On Tuesday, September 18 at 6:30pm, join Cameroonian author Léonora Miano, Libyan writer Hisham Matar and Wall Street Journal literary critic Sam Sacks as they discuss the challenges of writing about those who have gone missing, based on their respective books, Season of Shadow (winner of the 2013 Femina Prize, Seagull Books), and The Return: Fathers, Sons, and the Land in between (winner of the 2017 Pulizter Prize in biography, Random House).
In Season of Shadow, Léonora Miano presents a world on the brink of disappearing – a pre-colonial civilization with roots that stretch back for centuries. One day, a group of villagers finds twelve of their people missing. Where have they gone? Who is responsible? A collective dream, troubling a group of mothers in a communal dwelling, may hold some of the answers, as the women’s missing sons call to them in terror. At the same time, a thick shadow settles over the huts, blocking out the light of day. It is the shadow of slavery, which will soon grow to blight the whole world? Miano renders this brutal story in a deliberately strange, dreamlike prose, befitting a situation that is, on its face, all but impossible for the villagers to believe.
From Man Booker Prize and National Book Critics Circle Award finalist Hisham Matar, The Return is a memoir of his journey home to his native Libya in search of answers to his father’s disappearance. Winner of the 2017 Pulitzer Prize for biography/autobiography, the PEN/Jean Stein Book Award, France’s Prix du livre étranger, and a finalist for the Orwell Book Prize and the 2016 National Book Critics Circle Award, The Return is a brilliant and affecting portrait of a country and a people on the cusp of immense change, and a disturbing and timeless depiction of the monstrous nature of absolute power.
In English. Free and open to the public. No RSVP necessary.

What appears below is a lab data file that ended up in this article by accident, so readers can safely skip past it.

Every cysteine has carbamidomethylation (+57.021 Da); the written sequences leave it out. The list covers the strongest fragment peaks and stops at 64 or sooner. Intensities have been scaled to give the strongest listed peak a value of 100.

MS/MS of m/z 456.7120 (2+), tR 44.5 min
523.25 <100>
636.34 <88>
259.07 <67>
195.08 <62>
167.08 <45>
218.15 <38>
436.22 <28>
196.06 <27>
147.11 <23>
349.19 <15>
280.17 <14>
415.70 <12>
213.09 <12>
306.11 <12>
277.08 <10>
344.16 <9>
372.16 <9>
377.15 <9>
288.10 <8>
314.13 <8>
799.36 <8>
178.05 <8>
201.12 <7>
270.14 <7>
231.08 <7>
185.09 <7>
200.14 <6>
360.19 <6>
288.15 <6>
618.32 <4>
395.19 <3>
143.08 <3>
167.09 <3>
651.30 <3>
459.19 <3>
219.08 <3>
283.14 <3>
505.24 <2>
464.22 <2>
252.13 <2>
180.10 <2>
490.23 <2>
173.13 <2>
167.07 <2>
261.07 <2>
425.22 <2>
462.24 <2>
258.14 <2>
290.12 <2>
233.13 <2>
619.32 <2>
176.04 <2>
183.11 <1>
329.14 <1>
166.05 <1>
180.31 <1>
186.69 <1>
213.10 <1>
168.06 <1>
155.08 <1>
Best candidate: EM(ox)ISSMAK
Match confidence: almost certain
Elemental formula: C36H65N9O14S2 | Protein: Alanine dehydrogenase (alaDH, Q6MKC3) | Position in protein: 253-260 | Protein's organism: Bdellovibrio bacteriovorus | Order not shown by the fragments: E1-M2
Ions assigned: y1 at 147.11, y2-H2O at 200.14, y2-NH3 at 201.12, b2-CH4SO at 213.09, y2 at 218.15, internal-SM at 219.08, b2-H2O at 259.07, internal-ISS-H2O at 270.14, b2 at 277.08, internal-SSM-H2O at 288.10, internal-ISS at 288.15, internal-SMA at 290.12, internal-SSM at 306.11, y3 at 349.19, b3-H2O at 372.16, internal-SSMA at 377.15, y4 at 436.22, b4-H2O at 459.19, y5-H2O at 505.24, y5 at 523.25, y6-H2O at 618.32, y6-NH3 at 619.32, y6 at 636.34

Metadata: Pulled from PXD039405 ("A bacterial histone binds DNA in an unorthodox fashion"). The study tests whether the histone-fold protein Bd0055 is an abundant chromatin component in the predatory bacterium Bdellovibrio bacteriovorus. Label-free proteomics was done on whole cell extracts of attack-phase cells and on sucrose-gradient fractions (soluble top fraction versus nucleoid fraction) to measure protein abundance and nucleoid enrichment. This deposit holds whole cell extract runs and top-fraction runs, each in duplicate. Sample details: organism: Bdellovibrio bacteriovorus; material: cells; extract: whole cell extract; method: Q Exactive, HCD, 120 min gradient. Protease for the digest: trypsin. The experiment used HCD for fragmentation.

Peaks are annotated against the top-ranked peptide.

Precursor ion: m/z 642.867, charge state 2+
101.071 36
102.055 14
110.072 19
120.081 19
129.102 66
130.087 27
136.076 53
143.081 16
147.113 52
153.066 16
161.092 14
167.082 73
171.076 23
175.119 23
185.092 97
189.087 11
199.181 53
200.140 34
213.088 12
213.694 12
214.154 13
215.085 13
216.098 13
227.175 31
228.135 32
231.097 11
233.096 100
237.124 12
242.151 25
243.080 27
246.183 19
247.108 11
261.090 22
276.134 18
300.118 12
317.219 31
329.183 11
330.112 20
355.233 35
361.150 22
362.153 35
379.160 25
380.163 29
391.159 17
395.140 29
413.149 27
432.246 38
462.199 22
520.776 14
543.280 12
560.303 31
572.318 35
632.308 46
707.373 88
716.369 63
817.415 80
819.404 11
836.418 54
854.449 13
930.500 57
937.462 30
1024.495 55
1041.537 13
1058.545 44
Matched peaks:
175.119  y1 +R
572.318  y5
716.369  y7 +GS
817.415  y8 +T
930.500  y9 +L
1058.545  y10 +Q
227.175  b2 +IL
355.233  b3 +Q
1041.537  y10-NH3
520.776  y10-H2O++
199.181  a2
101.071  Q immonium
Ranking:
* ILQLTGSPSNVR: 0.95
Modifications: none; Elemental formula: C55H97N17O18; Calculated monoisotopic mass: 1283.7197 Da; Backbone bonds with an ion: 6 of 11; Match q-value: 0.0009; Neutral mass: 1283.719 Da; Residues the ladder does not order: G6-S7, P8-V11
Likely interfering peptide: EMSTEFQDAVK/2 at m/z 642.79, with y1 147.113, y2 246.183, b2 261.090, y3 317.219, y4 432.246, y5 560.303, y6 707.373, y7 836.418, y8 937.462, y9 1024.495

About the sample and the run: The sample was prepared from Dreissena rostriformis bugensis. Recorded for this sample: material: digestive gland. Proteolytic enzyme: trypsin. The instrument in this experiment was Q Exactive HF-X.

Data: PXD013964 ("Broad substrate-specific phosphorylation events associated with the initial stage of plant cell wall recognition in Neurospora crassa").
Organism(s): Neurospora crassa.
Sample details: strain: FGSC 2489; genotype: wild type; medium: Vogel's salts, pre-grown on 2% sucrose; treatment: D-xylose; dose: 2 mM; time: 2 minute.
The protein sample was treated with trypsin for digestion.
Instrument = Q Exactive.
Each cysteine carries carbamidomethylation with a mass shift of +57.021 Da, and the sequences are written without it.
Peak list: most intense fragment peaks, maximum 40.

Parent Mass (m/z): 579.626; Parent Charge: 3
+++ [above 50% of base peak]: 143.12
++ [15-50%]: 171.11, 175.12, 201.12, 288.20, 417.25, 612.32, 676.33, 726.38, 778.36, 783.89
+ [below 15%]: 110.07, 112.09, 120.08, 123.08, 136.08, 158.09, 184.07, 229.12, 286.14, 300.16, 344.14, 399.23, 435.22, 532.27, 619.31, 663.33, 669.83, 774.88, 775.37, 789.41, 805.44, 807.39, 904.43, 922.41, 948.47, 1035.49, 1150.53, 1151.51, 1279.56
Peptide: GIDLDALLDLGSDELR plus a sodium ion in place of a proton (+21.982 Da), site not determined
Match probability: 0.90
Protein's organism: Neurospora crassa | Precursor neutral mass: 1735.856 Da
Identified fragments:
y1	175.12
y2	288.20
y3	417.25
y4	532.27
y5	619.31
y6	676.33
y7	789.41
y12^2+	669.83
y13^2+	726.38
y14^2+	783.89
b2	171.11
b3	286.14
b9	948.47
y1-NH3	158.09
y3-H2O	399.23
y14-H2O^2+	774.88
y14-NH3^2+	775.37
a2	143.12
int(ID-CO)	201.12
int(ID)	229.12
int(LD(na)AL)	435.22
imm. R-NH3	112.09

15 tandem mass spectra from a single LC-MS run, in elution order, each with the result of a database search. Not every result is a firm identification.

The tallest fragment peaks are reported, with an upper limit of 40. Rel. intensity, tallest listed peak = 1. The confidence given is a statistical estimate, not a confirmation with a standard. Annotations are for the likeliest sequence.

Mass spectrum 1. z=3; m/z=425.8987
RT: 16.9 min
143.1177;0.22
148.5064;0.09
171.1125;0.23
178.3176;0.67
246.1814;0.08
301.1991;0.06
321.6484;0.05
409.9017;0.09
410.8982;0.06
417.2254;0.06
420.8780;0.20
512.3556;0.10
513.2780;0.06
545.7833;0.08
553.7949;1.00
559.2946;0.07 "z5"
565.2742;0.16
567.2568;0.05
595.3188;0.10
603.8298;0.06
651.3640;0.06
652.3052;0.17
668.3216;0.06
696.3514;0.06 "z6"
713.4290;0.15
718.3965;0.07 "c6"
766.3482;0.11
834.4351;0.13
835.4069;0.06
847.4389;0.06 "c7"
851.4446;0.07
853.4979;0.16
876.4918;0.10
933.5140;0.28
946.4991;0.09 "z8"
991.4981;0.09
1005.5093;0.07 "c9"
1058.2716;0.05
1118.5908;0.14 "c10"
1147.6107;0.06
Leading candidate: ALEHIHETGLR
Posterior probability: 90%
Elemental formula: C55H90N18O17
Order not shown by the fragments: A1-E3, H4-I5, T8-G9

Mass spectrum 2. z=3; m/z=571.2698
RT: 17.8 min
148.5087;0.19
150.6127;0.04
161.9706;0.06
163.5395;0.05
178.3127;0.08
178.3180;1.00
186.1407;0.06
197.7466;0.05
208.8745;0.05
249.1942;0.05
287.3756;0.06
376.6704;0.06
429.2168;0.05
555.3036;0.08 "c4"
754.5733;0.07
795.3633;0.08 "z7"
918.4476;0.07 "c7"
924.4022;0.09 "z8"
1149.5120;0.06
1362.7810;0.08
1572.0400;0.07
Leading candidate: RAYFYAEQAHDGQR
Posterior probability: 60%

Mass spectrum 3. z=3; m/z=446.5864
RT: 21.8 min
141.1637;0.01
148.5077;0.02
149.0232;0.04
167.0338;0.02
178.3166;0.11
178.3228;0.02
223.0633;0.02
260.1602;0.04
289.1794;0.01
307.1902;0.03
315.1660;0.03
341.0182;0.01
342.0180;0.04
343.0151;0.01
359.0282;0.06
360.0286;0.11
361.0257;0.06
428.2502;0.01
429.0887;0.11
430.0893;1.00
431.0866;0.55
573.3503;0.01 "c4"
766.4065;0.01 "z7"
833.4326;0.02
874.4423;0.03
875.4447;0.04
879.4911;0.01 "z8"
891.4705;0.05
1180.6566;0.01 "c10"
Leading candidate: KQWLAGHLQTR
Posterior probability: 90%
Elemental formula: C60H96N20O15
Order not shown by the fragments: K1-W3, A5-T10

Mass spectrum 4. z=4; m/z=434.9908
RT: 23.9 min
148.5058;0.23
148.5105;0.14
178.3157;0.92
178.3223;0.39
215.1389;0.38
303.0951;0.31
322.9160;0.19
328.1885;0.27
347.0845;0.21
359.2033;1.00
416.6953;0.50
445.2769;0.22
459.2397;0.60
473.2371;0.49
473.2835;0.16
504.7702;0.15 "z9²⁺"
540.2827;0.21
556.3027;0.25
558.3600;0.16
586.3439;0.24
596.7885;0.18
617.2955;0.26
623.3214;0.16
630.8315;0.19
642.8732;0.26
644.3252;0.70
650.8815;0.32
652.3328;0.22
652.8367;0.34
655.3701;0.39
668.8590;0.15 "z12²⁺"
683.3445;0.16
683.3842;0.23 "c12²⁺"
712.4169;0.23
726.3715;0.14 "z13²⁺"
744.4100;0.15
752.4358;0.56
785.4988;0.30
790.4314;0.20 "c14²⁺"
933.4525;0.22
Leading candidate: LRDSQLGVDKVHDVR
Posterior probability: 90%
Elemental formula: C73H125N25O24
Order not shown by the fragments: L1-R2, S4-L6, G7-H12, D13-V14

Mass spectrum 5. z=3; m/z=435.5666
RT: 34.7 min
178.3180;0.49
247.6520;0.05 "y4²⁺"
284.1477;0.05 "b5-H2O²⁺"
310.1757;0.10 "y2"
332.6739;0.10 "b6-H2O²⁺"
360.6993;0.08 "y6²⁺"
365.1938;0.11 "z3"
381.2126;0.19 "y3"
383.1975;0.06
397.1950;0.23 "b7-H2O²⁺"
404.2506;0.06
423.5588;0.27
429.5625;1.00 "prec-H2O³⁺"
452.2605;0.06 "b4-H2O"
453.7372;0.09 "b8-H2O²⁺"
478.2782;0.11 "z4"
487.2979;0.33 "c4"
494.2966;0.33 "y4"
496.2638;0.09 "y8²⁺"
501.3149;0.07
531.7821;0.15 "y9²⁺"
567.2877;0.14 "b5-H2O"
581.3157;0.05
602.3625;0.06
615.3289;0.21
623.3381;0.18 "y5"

Born in Cameroon, Léonora Miano moved to France as a student. She has written fourteen books that have been translated into many languages. Miano’s award-winning first novel, L’Intérieur de la nuit, was released in 2005 and translated in English by Tasmin Black. Her other books include Contours du jour qui vient, which was awarded the Prix Goncourt des Lycéens in 2006. Upon its release in France in 2013, the book Season of the Shadow won the prestigious Fémina prize and the Grand prix du roman metis.
Born in New York City to Libyan parents, Hisham Matar spent his childhood in Tripoli and Cairo and has lived most of his adult life in London. His debut novel, In the Country of Men, was shortlisted for the Man Booker Prize and The Guardian First Book Award, and won numerous international prizes, including the Royal Society of Literature Ondaatje Prize and a Commonwealth First Book Award. His second novel, Anatomy of a Disappearance, was published to great acclaim in 2011. His prize-winning memoir, The Return, was published in 2016 and was the recipient of the 2017 Pulitzer Prize, the PEN/Jean Stein Award, the Prix du Livre Etranger Inter & Le Journal du Dimanche, the Rathbones Folio Prize, and The Slightly Foxed Best First Biography Prize. It was one of The New York Times‘ top 10 books of the year. Matar’s work has been translated into thirty languages. He is a Fellow of the Royal Society of Literature.
Sam Sacks writes the Fiction Chronicle for the Wall Street Journal and is a founding editor at Open Letters Monthly.